Wednesday, March 22

‘The Tinder scammer’: a Netflix documentary disguised as a thriller about how identities are blurred on social networks

“Serial dater” (an untranslatable game between date -quote- and serial killer -serial killer-) is the label that some of the victims of the scammer who focuses attention in this magnetic Netflix documentary. Disguised as a thriller (although, like the best suspense films, it begins dressed in another genre, in this case as a soft romantic drama), ‘The Tinder scammer’ it is full of twists, suspense, secret identities and bitter moments. Above all, because they are real.

With an undoubted taste for conveying the narrative through cliffhangers and twists, this documentary recounts, in the victims’ own words, how several women meet through Tinder someone who calls himself Simon Leviev. He is heir to a fortune in a diamond business and takes them, on their first dates, to dinner at a five-star hotel. They all bite and get carried away by a life of luxury and fantasy. Only it’s all fake.

Or not so fake. It’s just that the money isn’t Simon’s. Soon we will get to know other women and the peculiar network of lies that Simon has set up to swindle them. as soon as he gains their trust, and that begins to fall apart when a group of journalists begin to follow his footsteps. Everything is told to us with an abundance of audiovisual material, without a doubt the great attraction of the film, since the victims have saved videos, conversations and voice messages with which Simon cajoled them.

Behind ‘The Tinder scammer’ is Felicity Morris, also responsible for another successful Netflix documentary with the internet as a backdrop: ‘Don’t touch cats’. On this occasion the interest of the spectator is a little lower than that: the subject is less extravagant and female leads lack the point of weirdness that kitty killer hunters had what we saw there. Here they are only girls with whom you can empathize for their role as victims, but who can become a bit burdensome in their vision without irony of the virtues of a life of frivolous luxury.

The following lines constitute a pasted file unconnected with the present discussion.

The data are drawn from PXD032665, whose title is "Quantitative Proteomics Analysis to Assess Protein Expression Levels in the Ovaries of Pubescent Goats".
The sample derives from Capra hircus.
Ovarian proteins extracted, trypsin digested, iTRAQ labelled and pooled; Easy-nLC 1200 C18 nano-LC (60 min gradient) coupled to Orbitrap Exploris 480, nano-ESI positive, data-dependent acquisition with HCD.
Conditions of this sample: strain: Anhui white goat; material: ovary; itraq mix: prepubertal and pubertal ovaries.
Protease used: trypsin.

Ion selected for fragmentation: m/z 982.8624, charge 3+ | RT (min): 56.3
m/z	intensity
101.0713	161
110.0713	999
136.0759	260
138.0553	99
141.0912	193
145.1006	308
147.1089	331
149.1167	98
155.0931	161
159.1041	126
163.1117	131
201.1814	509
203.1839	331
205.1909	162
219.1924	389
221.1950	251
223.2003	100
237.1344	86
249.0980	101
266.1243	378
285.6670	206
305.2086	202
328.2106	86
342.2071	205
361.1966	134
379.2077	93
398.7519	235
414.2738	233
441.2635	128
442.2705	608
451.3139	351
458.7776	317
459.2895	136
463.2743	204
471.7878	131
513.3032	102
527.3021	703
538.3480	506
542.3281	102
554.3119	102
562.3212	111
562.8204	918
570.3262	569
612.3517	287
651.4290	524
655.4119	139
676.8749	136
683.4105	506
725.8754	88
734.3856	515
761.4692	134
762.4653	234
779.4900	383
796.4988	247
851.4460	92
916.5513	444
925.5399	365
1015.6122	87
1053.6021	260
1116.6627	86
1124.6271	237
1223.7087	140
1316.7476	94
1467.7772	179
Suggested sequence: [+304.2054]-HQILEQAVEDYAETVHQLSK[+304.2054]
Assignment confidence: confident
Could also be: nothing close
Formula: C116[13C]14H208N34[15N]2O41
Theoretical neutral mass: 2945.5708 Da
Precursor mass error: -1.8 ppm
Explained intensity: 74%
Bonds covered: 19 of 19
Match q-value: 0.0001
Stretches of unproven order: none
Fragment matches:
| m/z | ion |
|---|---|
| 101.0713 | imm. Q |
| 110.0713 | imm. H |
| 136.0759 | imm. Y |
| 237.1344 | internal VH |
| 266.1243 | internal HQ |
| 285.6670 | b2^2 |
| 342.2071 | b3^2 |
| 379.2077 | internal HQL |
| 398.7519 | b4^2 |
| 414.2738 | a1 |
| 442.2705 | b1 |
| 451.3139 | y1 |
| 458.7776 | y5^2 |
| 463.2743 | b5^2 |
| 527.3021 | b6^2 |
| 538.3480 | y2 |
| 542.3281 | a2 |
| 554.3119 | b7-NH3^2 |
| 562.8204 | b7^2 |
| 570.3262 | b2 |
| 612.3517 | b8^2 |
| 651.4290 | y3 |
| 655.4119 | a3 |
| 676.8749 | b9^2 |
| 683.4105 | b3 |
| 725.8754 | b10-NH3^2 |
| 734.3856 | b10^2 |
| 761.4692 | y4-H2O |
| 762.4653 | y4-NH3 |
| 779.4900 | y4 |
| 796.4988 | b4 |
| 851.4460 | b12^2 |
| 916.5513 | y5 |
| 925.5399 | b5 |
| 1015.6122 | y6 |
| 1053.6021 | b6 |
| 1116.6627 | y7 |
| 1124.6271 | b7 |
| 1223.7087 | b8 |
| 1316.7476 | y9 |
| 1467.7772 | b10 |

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This connection with ‘Do not touch cats’ is what reveals the real theme behind ‘The Tinder scammer’: the diffuseness of authentic personalities in online times. The documentary does an excellent job of portraying, without preaching, a life that is believable to us because we see it in mobile videos, in doctored photos and in poses on social networks. It is all that is needed to build an identity.

As in his previous production, Morris is not launching an anti-tech diatribe at us. Quite the contrary: describes how we users of this technology have ended up believing everything we see on a screen, and ‘The Tinder scammer’ perfectly reflects what consequences that naivety can have. The fast-paced pace and sympathetic look at the victims is just a layer of kindness for what is actually a pretty harsh message about our new ways.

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Although there are undoubtedly hard moments in the documentary for any viewer who has a minimum of empathy, ‘The Tinder scammer’, like ‘Don’t even touch the cats’, maintains a light tone for practically all of its footage. It is not only the story of some scammed women, but how those women manage to emerge victorious of the situation. The third of them, the last chronologically to fall into Simon’s clutches, carries out a revenge that is as childish as it is satisfying for the viewer.

‘The Tinder scammer’ It is a perfect documentary as a reflection on liquid identities in the times of the internet. As one of the victims says between the lines, Simon is everything he is because he shows it on the internet, and without that he is nothing. The real question, which the film fails to answer, is: does that really matter when our lives are 24/7 online?